If you account for the fact that area codes and exchanges are not assigned randomly, that probably comes down dramatically. But I don't know too much about how they're assigned these days. (I know that Cape Canaveral Florida asked for permission to get "321" as their area code, which is cool, but maybe not helpful.)
posted by adekllny at 6:09 AM on September 21 [2 favorites]


I solved the wrong problem, but this might still be of interest. How many phone numbers could have this relationship with yours?

You can simplify by looking only at the parts that differ: Y*BSK.

How many ways are there to arrange YBSK? That's a permutation of 4 elements, so there are 4! = 24 possibilities. However, all four digits have to be in the wrong position! Only 8 of the possibilities remain (BYKS BKYS BSKY KYBS KSBY SKBY SYKB SKYB).

That leaves the totally incorrect number (your Q). This could be any of 9 numbers (i.e. anything but Q). So there are 8 * 9 = 72 possible numbers with this precise relationship to your own.
posted by zompist at 6:23 AM on September 21


Response by poster: Nice Adekllny! This is helping unclog the brain. As a note though 212-222-2222 violates the initial supposition, as the amount of repetition prevents only 5 digits from being in place.
posted by Nanukthedog at 6:24 AM on September 21


zompist: the number of derangements of a 4-element set is 9; your list omitted KSYB.
posted by dfan at 6:37 AM on September 21 [2 favorites]


(Also, I think that your enumeration includes items like YBSKA -> BYKSC but not YBSKA -> BYKCS, where the four elements in common don't come from the same four positions as the original. This is where I decided to move on...)
posted by dfan at 6:41 AM on September 21


the exchange was spot on

As a note, exchanges cannot start with 0 or 1, which reduces the problem space a little.
posted by Candleman at 7:11 AM on September 21 [2 favorites]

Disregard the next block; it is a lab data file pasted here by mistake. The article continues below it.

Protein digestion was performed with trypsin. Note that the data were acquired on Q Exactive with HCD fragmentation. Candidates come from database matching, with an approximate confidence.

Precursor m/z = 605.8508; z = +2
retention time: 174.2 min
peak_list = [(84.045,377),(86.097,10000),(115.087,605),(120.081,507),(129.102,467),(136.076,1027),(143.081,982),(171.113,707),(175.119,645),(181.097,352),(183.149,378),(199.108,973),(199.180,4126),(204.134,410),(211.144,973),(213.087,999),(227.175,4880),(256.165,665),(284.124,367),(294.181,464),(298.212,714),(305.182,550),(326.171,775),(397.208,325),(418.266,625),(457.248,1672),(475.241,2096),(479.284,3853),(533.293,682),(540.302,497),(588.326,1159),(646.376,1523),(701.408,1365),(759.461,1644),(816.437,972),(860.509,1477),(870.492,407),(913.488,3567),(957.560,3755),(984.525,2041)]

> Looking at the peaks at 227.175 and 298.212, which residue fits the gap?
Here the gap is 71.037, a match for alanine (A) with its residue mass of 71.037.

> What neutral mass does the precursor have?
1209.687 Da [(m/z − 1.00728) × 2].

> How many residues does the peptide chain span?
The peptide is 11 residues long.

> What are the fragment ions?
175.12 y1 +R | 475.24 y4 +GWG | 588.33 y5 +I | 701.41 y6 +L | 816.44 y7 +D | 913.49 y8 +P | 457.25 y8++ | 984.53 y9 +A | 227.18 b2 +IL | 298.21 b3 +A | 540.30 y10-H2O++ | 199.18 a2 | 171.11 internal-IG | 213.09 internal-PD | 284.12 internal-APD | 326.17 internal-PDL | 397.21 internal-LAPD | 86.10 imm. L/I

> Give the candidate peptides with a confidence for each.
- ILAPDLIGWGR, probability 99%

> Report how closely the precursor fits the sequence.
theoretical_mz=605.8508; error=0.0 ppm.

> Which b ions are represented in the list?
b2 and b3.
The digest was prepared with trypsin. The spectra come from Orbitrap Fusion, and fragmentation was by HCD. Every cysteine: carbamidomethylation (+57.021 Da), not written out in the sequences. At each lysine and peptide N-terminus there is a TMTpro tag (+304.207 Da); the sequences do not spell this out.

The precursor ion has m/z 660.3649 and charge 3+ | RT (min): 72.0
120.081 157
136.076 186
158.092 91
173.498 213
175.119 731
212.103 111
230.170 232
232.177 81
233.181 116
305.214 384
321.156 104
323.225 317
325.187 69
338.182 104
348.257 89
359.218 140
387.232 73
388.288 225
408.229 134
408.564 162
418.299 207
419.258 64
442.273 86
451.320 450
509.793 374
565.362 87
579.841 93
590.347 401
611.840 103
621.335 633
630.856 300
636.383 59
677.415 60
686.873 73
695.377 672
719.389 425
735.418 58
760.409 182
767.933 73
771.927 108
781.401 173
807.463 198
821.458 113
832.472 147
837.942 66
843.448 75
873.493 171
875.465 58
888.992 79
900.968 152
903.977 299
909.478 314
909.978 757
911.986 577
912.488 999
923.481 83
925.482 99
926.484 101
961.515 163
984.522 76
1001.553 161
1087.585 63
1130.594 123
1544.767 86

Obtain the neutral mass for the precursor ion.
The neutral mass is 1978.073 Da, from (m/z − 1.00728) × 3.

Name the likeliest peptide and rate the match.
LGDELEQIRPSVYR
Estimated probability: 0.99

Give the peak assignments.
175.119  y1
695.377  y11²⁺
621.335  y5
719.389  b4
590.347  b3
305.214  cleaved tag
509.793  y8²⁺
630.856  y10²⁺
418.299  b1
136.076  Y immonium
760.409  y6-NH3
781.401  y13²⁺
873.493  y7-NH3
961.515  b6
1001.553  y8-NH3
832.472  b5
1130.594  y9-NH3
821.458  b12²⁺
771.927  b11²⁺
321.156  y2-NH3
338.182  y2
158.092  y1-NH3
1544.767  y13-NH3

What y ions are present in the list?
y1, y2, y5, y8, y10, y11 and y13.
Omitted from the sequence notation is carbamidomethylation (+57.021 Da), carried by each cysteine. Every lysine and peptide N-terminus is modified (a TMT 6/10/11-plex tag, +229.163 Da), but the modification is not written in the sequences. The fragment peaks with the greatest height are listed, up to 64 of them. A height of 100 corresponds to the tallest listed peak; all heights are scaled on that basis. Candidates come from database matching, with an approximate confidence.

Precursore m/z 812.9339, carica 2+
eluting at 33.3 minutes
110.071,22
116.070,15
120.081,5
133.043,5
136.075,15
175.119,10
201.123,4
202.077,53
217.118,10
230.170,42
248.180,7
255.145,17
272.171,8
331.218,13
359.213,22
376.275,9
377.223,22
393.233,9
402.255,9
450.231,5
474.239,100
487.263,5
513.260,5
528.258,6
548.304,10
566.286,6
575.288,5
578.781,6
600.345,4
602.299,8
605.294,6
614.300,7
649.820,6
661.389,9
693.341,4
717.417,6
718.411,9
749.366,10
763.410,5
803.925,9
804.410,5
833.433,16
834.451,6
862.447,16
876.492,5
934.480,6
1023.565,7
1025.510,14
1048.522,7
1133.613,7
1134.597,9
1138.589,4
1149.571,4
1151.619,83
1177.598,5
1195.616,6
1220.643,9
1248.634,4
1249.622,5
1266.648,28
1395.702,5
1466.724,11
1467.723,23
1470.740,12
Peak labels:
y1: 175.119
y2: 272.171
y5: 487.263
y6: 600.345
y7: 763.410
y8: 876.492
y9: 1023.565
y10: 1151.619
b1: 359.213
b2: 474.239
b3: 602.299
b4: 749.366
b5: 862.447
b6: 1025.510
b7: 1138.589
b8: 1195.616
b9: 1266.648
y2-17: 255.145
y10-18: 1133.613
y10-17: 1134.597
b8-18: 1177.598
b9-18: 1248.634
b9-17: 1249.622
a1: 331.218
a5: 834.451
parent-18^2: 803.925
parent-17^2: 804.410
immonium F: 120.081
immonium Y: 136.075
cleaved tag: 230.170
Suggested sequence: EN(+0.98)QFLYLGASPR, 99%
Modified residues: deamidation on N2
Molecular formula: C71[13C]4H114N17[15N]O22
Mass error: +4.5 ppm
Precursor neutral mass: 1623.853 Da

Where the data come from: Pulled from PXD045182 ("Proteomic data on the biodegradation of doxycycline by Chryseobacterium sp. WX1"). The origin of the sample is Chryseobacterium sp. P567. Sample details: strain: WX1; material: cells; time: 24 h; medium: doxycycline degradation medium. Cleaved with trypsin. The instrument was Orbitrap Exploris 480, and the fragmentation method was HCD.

I just want to chime in anecdotally to say that I've experienced this number matching in real life. My exact number exists within a different area code in my own state and I've gotten misdirected phone calls because someone assumed the person's number started with my are code. So...the occurrence of this is probably not as unique as one might think.
posted by eatcake at 7:19 AM on September 21


Both area codes and exchanges are relatively deliberate -- they're not strictly random. The North American Numbering Plan established the original rules, which have been slowly been being broken/revised due to the huge number of telephone numbers in use now. So, you have to exclude cases like where 911 or 555 is not a valid exchange, an exchange usually isn't the same as the area code (although I couldn't find whether this was a rule or not), etc.

According to the link above, an area code can have a maximum of 7,918,900 valid phone numbers, 20% fewer than the 9,999,999 you'd think were possible with truly random numbers.
posted by AzraelBrown at 8:32 AM on September 21 [1 favorite]


Best answer: Thanks for the correction and the useful word, dfan!

I was focused on keeping the identical slots where they were. But I think we could piggyback on that. Five digits are right; so I think we can look at every set of five digits, make them the right ones, and multiply by 81 to account for the wild card and the right digits in wrong position.

How many ways to pick five digits are there? I think 10 * 9 * 8 * 7 * 6 (that is, you choose one of the 10 digits, then one of the nine remaining, etc.). That's 30,240. So the total number of phone numbers with this level of correct digits/positions, not restricted to the particular locations in the example, should be 2,449,440. Compare this to the possible phone numbers, 10,000,000,000. (I'm ignoring the contraints on real phone numbers.)

I'm a computer programmer at heart, so my approach tends to be "how could we write a program to do this?" A statistician would think differently!
posted by zompist at 4:19 PM on September 21 [2 favorites]


Best answer: Sorry, to be clear, the above is still not completely general. It's a prediction of how many numbers are similar to a given phone number. That may be what Nanuk wants; but he may want to know how many such near-matchups occur among all phone number pairs.
posted by zompist at 4:28 PM on September 21